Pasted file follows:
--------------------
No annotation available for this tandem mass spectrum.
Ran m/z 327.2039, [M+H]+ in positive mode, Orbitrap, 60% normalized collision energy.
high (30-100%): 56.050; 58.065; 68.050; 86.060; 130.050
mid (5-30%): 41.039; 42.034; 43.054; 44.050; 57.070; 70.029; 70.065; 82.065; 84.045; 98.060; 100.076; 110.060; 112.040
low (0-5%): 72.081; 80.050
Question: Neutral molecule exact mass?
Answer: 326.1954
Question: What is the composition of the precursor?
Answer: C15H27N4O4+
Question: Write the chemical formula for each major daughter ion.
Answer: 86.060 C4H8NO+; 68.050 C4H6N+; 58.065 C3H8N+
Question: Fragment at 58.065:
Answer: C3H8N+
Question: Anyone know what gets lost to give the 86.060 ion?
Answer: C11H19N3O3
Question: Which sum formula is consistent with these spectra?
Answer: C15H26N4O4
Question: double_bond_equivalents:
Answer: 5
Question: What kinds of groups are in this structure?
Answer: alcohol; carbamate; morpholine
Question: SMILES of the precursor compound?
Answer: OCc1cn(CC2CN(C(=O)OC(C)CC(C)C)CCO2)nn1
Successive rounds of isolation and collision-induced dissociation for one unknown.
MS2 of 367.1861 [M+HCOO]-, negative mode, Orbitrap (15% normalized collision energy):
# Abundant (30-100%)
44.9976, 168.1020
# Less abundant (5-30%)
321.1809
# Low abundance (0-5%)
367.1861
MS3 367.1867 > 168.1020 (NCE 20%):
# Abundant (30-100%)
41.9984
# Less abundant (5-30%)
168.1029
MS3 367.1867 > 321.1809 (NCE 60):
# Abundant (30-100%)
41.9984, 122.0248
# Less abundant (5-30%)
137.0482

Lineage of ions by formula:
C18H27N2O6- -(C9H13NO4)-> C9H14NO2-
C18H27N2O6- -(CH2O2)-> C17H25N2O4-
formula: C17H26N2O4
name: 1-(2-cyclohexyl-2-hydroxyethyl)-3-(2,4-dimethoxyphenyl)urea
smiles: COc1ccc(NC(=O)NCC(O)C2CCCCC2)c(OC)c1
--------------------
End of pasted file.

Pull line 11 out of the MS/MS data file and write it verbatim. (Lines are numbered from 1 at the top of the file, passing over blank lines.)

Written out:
Answer: 86.060 C4H8NO+; 68.050 C4H6N+; 58.065 C3H8N+